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Q. What is necessary to effective reading, composing, and understanding of informational text structures? A. Five Kinds of Knowledge Five Kinds of Composing. Jeffrey D. Wilhelm Boise State University From the book GET IT DONE! Teaching the reading and writing of informational text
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Q. What is necessary to effective reading, composing, and understanding of informational text structures?A. Five Kinds of KnowledgeFive Kinds of Composing
Jeffrey D. Wilhelm
Boise State University
From the book
GET IT DONE! Teaching the reading and writing of informational text
(Conceptual/Declarative knowledge developed through Procedural knowledge)
Formal Writing/Putting it all together:
The declarative becomes conceptual and transferable when it is practiced in a meaningful context of use
Ask an essential question that requires and rewards thinking and composing in informational thought patterns/text structures:
What makes and breaks a good relationship?
Requires and rewards Argument of Judgment; reframe to:
What is a good relationship? A healthy relationship? What is a good friend? (extended definition)
What kinds of relationships are there? healthy relationships? (classification)
What are the major causes relational problems? (Cause and effect)
What could society do to promote good relationships/solve particular relational problems? (problem-solution)
REQUIRING LISTING: “What do we need to survive and thrive?” can easily be adapted for use in all content areas: “What do we need to survive and thrive . . . on a camping trip, in outer space, in algebra class, in the future (e.g. in a career), in case of a terrorist attack, as a sustainable planet, while living in another culture, on a trip to Italy?"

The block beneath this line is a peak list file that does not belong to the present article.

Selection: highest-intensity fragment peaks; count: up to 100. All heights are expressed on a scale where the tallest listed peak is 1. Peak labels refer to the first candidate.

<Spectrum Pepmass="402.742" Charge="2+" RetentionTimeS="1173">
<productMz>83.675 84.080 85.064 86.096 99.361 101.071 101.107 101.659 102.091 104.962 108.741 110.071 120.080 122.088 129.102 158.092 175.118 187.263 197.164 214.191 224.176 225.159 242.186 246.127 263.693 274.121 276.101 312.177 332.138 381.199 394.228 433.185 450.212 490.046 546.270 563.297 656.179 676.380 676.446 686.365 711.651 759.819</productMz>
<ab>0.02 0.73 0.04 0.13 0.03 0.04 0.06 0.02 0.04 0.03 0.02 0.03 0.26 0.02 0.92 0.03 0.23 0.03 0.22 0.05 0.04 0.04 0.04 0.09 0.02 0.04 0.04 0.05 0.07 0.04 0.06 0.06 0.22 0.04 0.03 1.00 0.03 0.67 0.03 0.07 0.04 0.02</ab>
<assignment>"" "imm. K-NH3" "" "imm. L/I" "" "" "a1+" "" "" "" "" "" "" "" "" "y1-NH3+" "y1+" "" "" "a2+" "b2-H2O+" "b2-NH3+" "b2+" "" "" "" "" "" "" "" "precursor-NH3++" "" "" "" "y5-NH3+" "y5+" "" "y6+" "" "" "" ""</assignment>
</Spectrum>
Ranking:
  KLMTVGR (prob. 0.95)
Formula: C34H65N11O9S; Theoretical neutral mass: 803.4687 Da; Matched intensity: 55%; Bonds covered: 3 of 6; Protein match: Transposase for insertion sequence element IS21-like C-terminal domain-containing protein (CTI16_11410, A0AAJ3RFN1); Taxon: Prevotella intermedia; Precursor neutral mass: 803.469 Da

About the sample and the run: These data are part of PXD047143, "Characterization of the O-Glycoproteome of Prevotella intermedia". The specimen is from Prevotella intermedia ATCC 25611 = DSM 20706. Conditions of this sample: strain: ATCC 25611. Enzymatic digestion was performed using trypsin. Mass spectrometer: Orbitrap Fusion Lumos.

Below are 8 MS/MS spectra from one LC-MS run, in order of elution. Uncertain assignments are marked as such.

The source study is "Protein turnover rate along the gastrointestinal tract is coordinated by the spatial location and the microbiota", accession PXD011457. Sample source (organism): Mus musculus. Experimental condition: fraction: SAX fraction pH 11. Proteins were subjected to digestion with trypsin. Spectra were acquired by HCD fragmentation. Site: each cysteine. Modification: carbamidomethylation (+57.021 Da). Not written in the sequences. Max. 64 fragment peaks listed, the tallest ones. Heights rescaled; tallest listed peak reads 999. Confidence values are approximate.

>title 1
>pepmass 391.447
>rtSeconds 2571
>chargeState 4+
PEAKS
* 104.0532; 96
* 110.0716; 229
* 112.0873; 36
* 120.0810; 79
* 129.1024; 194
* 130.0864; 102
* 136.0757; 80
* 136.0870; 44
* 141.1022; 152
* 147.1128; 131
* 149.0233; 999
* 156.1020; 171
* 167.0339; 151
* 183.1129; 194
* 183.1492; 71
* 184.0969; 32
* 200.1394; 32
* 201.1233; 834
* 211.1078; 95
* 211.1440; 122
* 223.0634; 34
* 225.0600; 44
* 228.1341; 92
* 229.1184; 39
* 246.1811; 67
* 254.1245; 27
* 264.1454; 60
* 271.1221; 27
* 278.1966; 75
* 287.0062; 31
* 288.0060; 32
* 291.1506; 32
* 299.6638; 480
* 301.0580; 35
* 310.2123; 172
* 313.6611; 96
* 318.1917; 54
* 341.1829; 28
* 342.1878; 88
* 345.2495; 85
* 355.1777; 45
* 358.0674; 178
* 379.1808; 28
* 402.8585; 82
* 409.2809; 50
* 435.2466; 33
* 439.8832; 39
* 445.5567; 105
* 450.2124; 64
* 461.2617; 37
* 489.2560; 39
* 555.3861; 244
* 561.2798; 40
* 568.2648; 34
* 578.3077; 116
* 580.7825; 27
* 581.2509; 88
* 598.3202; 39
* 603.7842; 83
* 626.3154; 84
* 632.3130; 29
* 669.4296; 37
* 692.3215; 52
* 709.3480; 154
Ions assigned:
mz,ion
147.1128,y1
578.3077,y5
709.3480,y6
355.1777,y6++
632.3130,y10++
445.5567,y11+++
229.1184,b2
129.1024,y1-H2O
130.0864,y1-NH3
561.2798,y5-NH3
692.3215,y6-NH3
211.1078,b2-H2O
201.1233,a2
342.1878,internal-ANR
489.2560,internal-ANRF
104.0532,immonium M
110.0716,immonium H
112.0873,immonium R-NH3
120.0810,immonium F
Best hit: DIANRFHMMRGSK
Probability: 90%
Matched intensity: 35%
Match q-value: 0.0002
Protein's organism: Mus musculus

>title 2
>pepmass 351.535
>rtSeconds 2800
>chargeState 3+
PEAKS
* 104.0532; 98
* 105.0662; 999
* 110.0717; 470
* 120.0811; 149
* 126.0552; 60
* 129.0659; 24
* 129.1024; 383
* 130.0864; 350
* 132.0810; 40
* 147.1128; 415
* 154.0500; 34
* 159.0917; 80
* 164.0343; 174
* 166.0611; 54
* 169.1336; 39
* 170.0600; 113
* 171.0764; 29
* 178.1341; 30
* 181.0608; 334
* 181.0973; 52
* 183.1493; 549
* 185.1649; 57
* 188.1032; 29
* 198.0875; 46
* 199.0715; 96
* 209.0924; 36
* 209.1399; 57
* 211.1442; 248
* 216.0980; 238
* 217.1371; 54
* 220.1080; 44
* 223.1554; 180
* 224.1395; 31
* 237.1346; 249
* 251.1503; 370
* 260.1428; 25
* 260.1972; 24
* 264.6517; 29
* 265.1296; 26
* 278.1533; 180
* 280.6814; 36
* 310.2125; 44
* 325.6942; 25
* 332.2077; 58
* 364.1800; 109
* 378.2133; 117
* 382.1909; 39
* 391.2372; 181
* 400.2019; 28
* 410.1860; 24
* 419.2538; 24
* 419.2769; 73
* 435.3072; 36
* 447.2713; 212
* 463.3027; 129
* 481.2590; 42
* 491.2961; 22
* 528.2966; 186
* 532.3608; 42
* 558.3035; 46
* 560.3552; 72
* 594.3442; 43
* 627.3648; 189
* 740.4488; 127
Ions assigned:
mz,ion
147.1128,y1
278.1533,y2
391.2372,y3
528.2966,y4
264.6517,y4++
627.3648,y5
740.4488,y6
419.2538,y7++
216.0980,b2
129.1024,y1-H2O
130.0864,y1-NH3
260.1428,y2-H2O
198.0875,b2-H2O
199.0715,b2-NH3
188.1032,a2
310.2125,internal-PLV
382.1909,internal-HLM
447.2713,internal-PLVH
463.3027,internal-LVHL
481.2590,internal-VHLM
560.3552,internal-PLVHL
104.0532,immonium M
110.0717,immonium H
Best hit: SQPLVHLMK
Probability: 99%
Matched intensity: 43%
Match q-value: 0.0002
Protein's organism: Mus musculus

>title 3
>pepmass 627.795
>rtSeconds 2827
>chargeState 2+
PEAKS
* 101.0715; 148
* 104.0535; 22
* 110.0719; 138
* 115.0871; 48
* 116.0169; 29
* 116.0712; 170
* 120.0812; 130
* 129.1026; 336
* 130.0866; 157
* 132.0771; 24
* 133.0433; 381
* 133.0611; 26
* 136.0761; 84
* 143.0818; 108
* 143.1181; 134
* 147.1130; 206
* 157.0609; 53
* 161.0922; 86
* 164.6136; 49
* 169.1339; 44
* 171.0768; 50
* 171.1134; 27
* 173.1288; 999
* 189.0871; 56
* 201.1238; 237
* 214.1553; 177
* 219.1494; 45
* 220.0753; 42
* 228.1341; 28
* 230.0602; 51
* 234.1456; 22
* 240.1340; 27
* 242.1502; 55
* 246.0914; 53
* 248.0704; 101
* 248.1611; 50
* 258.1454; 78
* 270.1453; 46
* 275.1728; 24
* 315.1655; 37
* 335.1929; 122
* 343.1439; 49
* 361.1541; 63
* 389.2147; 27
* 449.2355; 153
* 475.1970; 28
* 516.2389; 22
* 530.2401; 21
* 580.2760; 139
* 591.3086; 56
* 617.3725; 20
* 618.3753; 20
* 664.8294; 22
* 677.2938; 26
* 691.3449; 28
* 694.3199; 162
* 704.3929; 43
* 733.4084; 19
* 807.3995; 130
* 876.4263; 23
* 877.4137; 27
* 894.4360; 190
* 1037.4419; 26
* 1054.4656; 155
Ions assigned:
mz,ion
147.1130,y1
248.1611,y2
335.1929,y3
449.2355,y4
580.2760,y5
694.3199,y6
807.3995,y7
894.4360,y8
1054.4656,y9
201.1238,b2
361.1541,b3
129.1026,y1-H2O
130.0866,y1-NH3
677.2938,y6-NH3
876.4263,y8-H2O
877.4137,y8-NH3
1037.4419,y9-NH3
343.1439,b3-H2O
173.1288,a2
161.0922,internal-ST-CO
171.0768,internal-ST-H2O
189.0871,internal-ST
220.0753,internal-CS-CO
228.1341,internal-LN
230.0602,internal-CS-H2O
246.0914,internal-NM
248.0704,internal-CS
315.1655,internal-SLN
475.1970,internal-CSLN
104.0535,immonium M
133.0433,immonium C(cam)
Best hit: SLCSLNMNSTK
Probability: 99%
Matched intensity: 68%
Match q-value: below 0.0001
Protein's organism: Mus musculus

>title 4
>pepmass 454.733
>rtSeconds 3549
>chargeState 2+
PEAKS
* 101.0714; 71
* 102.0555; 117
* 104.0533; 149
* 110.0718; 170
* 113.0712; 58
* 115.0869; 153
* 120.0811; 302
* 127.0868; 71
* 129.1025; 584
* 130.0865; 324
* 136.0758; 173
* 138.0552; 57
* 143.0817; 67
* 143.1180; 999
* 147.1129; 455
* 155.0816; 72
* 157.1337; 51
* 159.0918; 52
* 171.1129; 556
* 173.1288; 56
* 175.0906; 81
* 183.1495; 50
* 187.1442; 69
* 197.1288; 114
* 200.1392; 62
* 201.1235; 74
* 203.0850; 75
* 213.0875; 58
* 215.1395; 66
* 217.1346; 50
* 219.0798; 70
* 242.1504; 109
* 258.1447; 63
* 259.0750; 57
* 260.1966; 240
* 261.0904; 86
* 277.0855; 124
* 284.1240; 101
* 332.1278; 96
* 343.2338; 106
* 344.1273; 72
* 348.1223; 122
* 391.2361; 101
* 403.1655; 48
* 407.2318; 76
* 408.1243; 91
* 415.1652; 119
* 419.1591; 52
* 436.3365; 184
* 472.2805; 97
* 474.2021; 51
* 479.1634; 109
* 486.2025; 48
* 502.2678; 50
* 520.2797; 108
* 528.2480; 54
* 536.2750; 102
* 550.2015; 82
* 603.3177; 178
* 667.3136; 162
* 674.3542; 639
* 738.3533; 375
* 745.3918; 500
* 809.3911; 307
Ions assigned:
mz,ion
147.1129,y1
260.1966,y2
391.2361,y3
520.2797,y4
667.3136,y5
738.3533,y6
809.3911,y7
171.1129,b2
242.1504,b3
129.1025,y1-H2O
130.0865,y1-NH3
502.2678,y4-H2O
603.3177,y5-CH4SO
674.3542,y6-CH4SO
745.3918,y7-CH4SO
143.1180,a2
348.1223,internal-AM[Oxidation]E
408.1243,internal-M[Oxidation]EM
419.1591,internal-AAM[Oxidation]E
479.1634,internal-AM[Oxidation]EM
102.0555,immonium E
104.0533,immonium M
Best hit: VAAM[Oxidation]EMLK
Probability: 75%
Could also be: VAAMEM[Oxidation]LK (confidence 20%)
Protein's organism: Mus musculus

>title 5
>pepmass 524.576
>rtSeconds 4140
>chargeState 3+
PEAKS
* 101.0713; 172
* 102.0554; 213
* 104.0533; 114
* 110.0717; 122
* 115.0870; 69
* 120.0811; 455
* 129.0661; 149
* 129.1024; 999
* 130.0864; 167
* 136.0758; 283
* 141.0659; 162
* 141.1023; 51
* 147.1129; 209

Clear purpose and feedback
Appropriate challenge and assistance
Developing control and competence
Immersion in the immediate
A good teacher is one who promotes deep passion for a subject and deep understanding of it among her students. This means the students of a good teacher will have a desire to continue learning AND a growing understanding along the lines of how experts understand. For example, a good teacher of history will help students to feel that history really matters, and the students will know how this is actually so by being helped to think historically. The student will know why we study history, how historians think and use knowledge and when they can use it in his life. A good teacher is not someone who teaches to the test or whose students can recall information. A good teacher works for much higher purposes than this. . . .
As a follow up, students could be asked to create groupings for their closet at home, a cupboard or drawer. They could write brief explanations of each grouping’s common characteristics, as well as noting violations of the general grouping criteria.
1- Students likely to know evidence/data already
2- Teacher provides evidence/data
3- Students draw on single text
4- Students draw on range of secondary sources
5- Students draw on range of primary sources
6- Students generate new data through their own critical inquiry
Oh Yeah? Teaching Argument
Get it Done! Teaching Informational Texts
Tell me a Story: Teaching Narrative
By Jeff Wilhelm, Michael Smith and Jim Fredricksen
Available summer 2012